Kaspersky released a new report showing that half of women surveyed working in technology believe the effects of COVID-19 have delayed their career progression, despite a similar percentage believing that much needed gender equality is more likely to be achieved through remote working structures.

Lockdown life was generally predicted to bring about a positive industry shift in the fight for gender equality. By levelling the playing fields from a social and family planning perspective, traditional stereotypes around availability and longevity when it comes to women’s careers would be removed. The impact of COVID meant that companies were accelerated or even forced into this new norm overnight, and to an extent, this prediction has yielded positive steps forward in terms of the overall industry mindset.

Kaspersky’s new Women in Tech report, Where are we now? Understanding the evolution of women in technology, found that almost a third of women globally working in the tech industry do indeed prefer working at home to working in the office. A similar number reported they work most efficiently when working from home, and as many as 33% revealed they have more autonomy when not working in an office.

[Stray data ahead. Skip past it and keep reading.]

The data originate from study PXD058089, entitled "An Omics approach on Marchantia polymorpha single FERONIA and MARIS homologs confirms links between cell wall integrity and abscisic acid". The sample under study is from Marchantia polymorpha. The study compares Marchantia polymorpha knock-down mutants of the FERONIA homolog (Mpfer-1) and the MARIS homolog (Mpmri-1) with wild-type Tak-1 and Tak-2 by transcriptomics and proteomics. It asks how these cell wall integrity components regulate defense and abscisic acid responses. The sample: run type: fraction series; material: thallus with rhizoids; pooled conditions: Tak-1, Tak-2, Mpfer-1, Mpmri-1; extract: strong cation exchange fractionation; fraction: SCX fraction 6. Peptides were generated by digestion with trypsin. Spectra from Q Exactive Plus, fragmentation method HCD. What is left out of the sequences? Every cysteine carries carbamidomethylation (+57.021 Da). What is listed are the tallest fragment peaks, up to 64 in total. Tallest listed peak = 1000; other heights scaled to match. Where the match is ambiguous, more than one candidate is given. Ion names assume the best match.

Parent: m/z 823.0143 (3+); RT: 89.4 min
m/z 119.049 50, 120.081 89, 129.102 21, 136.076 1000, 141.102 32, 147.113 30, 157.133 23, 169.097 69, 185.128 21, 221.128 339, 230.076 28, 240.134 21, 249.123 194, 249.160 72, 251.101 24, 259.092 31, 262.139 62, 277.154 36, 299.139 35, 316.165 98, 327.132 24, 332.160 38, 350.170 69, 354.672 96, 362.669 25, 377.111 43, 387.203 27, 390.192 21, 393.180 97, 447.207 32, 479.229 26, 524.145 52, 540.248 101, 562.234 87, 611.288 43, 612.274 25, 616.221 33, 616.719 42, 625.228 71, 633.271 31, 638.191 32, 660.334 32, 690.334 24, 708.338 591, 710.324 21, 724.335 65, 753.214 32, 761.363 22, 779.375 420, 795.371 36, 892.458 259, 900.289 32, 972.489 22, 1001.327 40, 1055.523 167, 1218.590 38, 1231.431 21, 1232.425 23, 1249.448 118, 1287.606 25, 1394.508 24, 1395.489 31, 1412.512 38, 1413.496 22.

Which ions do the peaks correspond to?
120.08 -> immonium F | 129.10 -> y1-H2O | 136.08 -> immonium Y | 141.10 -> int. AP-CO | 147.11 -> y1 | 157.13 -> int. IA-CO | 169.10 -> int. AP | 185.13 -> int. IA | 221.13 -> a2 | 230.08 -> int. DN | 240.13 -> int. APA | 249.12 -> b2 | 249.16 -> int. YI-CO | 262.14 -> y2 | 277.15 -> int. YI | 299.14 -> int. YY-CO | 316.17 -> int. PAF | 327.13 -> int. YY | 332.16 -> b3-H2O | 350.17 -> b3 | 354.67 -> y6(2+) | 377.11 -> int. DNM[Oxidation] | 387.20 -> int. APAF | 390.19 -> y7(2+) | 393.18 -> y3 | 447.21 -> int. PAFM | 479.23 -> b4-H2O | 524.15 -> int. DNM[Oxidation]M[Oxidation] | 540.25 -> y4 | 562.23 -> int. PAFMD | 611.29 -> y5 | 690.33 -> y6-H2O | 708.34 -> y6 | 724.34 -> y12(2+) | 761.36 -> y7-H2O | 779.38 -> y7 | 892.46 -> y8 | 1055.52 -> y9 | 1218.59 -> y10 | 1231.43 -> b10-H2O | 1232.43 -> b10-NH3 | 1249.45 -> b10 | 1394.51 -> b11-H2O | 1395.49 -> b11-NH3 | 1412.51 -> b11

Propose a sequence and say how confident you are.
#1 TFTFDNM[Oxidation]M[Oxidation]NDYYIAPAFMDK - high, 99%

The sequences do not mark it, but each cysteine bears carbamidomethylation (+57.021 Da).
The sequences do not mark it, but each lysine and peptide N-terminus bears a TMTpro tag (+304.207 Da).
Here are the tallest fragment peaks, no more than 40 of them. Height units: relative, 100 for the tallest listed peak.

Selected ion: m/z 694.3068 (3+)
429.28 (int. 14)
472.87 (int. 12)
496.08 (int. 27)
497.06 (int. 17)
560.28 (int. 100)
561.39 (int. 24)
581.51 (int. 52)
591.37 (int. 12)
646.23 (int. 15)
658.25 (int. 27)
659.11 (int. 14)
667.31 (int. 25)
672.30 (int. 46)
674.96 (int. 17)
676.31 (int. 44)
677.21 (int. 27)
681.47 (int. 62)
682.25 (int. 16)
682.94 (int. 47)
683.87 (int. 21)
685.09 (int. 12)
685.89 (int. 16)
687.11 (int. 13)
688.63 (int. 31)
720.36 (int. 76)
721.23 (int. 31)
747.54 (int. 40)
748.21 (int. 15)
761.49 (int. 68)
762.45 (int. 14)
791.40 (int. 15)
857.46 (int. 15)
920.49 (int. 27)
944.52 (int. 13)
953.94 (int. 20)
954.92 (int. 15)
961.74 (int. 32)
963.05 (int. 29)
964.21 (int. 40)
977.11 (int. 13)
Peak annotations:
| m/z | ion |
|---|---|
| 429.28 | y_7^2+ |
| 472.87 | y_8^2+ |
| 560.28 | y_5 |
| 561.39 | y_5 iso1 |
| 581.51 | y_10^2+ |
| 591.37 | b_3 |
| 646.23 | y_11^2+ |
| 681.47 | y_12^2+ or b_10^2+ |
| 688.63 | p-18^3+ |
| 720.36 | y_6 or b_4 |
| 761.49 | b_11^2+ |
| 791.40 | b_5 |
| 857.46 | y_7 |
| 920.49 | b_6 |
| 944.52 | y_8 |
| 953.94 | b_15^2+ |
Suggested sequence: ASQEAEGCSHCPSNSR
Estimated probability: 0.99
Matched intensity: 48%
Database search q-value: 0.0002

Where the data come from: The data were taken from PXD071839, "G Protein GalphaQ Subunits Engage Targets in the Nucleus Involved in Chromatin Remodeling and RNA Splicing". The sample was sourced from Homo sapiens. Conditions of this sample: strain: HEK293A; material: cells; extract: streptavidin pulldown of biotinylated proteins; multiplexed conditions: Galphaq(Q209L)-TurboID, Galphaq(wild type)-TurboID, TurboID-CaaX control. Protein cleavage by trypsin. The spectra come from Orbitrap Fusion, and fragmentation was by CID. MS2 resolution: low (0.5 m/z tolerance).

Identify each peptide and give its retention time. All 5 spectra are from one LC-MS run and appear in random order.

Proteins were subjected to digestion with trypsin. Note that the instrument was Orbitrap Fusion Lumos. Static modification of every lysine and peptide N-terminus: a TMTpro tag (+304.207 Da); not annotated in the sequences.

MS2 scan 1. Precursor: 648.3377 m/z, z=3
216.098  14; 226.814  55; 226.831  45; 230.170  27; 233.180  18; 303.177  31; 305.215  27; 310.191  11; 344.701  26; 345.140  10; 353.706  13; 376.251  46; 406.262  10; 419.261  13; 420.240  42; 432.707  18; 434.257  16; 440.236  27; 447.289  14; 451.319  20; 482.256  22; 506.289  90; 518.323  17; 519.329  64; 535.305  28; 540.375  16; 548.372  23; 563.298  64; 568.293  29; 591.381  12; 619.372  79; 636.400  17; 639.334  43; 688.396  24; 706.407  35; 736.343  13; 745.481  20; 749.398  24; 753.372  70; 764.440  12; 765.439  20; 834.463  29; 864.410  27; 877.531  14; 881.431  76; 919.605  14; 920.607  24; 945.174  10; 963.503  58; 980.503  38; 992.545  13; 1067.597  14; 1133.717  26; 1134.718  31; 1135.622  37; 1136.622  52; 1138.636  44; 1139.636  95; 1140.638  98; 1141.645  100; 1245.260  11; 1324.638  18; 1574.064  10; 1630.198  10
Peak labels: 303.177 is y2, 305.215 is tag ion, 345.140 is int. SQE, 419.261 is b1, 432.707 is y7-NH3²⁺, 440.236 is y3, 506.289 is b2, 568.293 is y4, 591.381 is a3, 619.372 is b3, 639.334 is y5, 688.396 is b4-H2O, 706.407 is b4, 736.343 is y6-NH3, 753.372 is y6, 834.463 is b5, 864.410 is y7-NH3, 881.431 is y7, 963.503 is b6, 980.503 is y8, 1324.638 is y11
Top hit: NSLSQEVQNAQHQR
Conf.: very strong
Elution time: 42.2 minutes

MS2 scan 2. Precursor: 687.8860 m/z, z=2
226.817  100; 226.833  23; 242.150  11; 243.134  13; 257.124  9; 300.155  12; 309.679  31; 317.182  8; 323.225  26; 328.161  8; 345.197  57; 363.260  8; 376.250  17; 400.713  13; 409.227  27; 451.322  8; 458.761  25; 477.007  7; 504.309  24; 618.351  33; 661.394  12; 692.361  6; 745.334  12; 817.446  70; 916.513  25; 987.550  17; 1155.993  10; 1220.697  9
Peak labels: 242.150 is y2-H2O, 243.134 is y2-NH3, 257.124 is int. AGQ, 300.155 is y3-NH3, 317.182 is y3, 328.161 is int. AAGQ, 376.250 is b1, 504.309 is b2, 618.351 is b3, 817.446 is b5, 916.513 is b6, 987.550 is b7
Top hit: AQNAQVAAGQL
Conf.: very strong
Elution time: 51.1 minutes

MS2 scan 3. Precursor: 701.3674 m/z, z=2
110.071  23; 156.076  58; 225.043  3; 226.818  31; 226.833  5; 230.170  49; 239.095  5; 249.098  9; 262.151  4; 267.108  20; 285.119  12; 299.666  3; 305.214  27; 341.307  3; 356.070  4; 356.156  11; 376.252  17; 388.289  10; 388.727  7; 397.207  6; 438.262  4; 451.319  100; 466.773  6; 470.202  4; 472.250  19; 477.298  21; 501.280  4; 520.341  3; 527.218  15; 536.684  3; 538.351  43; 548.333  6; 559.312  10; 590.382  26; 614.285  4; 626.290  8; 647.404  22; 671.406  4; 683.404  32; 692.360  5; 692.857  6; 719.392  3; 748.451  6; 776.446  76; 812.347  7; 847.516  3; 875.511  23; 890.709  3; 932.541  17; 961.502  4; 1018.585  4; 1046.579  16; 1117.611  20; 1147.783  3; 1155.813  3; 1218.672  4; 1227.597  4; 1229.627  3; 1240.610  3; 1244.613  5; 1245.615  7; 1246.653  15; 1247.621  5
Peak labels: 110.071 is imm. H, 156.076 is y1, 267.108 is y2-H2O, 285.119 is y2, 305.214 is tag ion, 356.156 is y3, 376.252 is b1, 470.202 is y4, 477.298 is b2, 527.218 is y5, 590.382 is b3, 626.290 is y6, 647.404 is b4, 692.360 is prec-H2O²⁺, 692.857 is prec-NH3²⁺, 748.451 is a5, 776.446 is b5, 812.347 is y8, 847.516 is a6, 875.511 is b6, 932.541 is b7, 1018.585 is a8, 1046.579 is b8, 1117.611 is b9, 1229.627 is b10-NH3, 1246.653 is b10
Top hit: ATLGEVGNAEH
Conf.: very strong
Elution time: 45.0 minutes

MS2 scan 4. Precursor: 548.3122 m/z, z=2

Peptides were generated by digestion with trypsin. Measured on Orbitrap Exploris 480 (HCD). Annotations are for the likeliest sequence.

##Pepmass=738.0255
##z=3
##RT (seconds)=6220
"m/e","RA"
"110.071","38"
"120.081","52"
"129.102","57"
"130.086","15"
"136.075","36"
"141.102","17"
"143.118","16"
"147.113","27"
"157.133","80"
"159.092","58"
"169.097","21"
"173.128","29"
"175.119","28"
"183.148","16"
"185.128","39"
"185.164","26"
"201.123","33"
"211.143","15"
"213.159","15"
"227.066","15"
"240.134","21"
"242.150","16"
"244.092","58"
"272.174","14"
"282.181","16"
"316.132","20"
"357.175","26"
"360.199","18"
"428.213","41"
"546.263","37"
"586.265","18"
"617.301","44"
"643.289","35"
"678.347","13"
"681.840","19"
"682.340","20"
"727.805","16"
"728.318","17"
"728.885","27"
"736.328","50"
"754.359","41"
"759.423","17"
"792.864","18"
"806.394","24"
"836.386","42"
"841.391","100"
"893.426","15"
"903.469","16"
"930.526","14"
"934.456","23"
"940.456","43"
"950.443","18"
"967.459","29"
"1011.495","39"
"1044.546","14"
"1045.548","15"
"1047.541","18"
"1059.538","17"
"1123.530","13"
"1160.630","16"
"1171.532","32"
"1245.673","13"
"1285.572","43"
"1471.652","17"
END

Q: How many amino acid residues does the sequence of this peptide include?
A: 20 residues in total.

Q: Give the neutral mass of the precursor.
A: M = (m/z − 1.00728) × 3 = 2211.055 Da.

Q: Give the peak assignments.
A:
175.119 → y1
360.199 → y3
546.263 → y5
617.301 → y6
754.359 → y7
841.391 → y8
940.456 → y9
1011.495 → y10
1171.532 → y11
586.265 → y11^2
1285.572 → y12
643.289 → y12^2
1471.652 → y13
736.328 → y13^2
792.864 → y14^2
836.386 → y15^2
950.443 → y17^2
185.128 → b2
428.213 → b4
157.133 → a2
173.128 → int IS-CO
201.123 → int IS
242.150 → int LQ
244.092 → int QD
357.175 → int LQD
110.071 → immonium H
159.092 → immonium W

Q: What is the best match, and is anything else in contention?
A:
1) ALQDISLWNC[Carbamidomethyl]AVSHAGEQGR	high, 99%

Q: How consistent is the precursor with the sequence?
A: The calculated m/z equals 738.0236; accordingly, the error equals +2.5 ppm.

However, more concerning statistics from this report highlight how the potential of remote working for women in tech isn’t quite being matched by social progression in this ‘working from home’ dynamic. Almost half of women working in technology have struggled to juggle work and family life since March 2020 – a figure that is at its most prominent in North America, but is a consistent worldwide trend.

Delving deeper, and the reasons for this imbalance become clearer. When female respondents were asked about the day-to-day functions that are detracting from productivity or work progression, 60% said they had done the majority of cleaning in the home compared to 47% of men, figure which rises to 78% and 64% respectively in the United States. Meanwhile, 63% of women had been in charge of home schooling compared to 52% of men, and 54% of women have had to adapt their working hours more than their male partner in order to look after the family. As a result, 50% of women believe that the effects of COVID-19 have actually delayed, rather than enhanced, their overall career progression.

“If the tech realm takes the lead and ensures a more flexible and balanced environment for women, then it will become the norm more quickly, which is more likely to trigger a change in social dynamics too,” comments Evgeniya Naumova, vice president of the global sales network at Kaspersky. “As always, it won’t change overnight, but there are signs that women are feeling more empowered to rightly demand this way of working. More than half (56%) of women working in the tech space believe gender equality has improved in their organization over the past two years. Moving forward, we as an industry must build on this momentum, extract the positives from the past year’s transition to flexible working, and be a catalyst for wider social change as a result.”

More details are available in the full Where are we now? Understanding the evolution of women in technology report and can be downloaded from the Kaspersky website.